Saturday, June 6, 2009

Value Investing: Marathon vs Sprint

The following is taken from a recent discussion on the JustCoveredCalls Yahoo group.

My thinking is different from most investors, but it wasn't always like that. Like many, I started out in covered calls as a sprinter, wanting to get back to cash every month to start over. That was until I got interested in value investing and changed my strategy into more of a marathon.

I look at the stock market a lot differently now. I no longer think in terms of stocks and stock prices. Instead I treat investing from the business owner perspective. The stock market is just a place to buy and sell businesses.

I determine how well a business is performing based on it's Statement of Cash Flows. The other metrics that Wall Street uses, like EPS, can be faked by accounting. But cash is king. A company that doesn't generate enough cash to pay for it's operations is doomed to fail. Enron was a prime example. They had negative cash flow for years before their collapse, while their EPS was skyrocketing due to fake accounting. So, I look for companies that generate more cash than they spend.

Think about this for a minute. If you earn more money than you spend, and have some left over to invest, your net worth and income will grow. Well, it's no different for businesses.

Balance Sheets and Incomes Statements are primarily used for tax reporting and therefore don't reflect the true picture of how well a business has performed. Do you measure your annual performance by your tax return? Probably, not. So why do that for businesses?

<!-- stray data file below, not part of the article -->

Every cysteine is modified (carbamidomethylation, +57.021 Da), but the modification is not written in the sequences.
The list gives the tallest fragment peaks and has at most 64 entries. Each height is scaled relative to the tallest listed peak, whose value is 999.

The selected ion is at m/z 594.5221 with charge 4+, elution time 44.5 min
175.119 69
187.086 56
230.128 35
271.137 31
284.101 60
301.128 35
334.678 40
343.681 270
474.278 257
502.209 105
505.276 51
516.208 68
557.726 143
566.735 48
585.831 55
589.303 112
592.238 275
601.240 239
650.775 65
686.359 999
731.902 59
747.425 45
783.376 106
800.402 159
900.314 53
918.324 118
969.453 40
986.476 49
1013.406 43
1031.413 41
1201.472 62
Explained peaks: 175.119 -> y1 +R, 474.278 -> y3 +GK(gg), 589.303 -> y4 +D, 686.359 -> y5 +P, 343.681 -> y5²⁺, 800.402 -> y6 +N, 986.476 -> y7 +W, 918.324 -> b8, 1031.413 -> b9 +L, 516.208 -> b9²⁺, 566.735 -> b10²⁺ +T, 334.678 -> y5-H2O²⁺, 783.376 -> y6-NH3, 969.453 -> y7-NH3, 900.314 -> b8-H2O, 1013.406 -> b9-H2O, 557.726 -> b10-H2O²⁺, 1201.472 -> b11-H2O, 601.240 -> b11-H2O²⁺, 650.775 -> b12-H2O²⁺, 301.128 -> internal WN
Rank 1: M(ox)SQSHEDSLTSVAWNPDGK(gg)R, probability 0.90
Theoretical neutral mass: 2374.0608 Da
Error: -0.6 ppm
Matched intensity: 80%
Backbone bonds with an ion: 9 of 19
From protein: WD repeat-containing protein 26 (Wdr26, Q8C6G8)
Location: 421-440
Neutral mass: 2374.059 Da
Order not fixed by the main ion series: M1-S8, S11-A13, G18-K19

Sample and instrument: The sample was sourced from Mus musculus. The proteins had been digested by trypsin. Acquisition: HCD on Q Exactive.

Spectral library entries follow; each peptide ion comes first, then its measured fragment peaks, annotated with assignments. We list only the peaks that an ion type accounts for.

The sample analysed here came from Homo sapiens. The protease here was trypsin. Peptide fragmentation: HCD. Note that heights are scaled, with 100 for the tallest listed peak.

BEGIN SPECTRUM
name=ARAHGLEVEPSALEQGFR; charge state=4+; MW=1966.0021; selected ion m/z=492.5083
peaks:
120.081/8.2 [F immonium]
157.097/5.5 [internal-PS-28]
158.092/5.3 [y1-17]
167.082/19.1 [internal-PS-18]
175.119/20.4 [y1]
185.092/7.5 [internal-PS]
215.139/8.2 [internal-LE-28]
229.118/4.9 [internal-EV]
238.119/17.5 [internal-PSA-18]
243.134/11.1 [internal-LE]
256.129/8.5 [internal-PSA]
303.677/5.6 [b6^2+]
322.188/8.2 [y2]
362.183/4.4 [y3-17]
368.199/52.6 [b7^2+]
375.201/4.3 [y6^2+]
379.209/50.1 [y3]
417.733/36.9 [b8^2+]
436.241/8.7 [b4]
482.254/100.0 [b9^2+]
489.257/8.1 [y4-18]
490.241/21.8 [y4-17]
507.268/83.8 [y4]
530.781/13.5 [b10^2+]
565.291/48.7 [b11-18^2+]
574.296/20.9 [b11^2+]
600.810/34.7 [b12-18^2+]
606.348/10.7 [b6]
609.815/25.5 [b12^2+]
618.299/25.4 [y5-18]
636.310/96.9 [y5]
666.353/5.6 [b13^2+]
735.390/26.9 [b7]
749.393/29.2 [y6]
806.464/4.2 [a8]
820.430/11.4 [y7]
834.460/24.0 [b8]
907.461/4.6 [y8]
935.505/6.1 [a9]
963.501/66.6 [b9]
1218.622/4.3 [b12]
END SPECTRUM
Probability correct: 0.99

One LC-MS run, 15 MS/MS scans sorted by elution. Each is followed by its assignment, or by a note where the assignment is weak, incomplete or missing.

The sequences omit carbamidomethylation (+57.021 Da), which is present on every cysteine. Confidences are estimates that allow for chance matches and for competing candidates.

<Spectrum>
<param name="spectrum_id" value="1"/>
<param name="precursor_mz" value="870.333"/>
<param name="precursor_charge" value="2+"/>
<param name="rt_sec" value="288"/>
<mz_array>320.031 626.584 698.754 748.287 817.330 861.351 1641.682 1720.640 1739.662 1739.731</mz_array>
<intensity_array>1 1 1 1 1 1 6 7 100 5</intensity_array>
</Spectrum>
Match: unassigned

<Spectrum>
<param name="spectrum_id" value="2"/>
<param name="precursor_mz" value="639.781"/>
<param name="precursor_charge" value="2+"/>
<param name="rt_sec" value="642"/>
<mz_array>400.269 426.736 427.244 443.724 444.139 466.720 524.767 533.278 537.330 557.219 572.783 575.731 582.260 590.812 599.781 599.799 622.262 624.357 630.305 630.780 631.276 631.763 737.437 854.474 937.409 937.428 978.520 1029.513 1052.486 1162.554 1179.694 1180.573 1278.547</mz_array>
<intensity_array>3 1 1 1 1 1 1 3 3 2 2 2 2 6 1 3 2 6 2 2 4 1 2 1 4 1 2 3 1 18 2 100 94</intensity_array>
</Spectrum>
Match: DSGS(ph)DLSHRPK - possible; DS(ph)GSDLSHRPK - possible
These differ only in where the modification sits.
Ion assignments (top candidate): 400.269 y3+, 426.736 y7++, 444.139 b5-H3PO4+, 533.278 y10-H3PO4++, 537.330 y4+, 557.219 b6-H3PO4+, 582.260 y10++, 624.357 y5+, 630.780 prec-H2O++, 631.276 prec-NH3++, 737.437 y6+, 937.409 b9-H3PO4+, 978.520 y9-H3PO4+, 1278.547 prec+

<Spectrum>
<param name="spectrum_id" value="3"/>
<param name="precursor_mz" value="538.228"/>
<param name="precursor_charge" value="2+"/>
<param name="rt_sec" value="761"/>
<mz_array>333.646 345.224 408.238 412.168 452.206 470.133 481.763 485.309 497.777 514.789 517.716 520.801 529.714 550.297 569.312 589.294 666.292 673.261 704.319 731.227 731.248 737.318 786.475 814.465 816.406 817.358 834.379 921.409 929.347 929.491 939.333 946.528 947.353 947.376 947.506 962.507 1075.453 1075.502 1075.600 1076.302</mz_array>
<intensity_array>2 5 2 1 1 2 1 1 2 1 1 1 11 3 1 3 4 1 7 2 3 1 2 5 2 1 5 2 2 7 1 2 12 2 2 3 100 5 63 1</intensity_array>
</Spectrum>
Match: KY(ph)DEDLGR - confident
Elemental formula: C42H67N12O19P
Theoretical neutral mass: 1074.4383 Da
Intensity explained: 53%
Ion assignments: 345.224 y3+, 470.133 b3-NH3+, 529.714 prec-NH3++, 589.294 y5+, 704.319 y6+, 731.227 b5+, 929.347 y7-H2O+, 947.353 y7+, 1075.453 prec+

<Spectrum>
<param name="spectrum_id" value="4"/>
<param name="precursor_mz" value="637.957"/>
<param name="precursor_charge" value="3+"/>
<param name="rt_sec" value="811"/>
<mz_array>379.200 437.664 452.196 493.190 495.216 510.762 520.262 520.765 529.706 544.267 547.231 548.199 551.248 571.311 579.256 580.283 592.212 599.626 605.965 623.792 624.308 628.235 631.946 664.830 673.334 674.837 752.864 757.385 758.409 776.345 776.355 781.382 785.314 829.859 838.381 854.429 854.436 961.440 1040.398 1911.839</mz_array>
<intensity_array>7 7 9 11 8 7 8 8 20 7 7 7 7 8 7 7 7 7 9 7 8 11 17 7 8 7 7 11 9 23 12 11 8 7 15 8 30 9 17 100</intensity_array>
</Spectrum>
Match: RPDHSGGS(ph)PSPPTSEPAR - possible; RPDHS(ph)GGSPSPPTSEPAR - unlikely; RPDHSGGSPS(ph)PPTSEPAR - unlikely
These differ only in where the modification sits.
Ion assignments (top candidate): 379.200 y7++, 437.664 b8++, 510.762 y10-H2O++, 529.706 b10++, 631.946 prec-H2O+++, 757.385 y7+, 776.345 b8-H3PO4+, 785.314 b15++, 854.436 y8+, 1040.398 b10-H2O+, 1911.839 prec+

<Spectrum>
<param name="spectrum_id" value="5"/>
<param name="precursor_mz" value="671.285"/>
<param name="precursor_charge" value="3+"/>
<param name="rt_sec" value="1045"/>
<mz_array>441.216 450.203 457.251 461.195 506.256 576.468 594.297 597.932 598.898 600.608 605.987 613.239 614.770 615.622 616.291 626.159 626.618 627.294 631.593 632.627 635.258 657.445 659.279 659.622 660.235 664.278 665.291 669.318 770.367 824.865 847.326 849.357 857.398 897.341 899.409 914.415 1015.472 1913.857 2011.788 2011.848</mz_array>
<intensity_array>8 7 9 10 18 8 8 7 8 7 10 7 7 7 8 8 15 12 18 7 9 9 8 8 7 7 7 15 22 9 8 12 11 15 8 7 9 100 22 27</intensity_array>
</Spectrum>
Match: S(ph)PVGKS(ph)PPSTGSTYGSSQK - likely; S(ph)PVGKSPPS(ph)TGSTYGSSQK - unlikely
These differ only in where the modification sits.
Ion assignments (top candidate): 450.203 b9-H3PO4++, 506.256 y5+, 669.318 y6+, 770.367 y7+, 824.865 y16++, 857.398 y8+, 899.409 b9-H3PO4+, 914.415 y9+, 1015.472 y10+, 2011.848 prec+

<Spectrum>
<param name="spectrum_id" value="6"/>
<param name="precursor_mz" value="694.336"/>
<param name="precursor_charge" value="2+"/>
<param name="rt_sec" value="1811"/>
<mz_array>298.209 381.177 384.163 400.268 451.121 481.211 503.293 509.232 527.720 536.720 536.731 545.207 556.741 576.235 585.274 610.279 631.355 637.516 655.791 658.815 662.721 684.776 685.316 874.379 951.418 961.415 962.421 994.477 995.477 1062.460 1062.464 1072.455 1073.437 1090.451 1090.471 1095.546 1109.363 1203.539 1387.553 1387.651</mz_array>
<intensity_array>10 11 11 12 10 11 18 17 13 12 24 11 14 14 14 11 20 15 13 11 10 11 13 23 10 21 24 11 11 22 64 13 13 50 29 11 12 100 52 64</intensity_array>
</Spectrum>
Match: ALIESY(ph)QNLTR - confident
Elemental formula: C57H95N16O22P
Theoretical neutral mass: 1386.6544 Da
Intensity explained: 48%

Wall Street focuses on the Income Statement to calculate EPS and P/E ratio, however these are not a true picture of valuation.

Most businesses use the "accrual" method of accounting, meaning they book sales when the orders are placed, not when they receive the payments. For major purchases/expenses, they depreciate/amortize them over time rather than record the actual amount paid. This can inflate their earnings and show positive earnings even when cash flow is negative (e.g. Enron). While this is fine for tax reporting, it doesn't tell prospective business owners (i.e. investors) how well the actual business performed.

The Statement of Cash Flows is the heart of a business, since it reports how much cash was generated, how much cash was spent, and how much cash is left over for paying dividends and re-investment into the business. Without cash, a business can not grow. So, this is the primary metric that I look at when analyzing a business.

I've known about cash flow for some time, since I'm a follower of Graham/Buffett. Buffett calls this owner earnings, which is slightly different from free cash flow. It's more involved to calculate owner earnings, since you need to dig into the financial statements to pull the information you need. A simpler approach is to use free cash flow, which is Cash from Operations minus Capital Expenditures. For large stable companies, like the type I usually invest in, using free cash flow is fine, although the results tend to be a bit higher than owner earnings.

This is all explained in easy to understand terms in Joe Ponzio's new book entitled "F Wall Street: Joe Ponzio's No-Nonsense Approach to Value Investing For the Rest of Us". This is probably one of the easiest reads on value investing I've read. I've followed Joe's F Wall Street blog almost since the beginning and have learned a lot from him. Thanks Joe!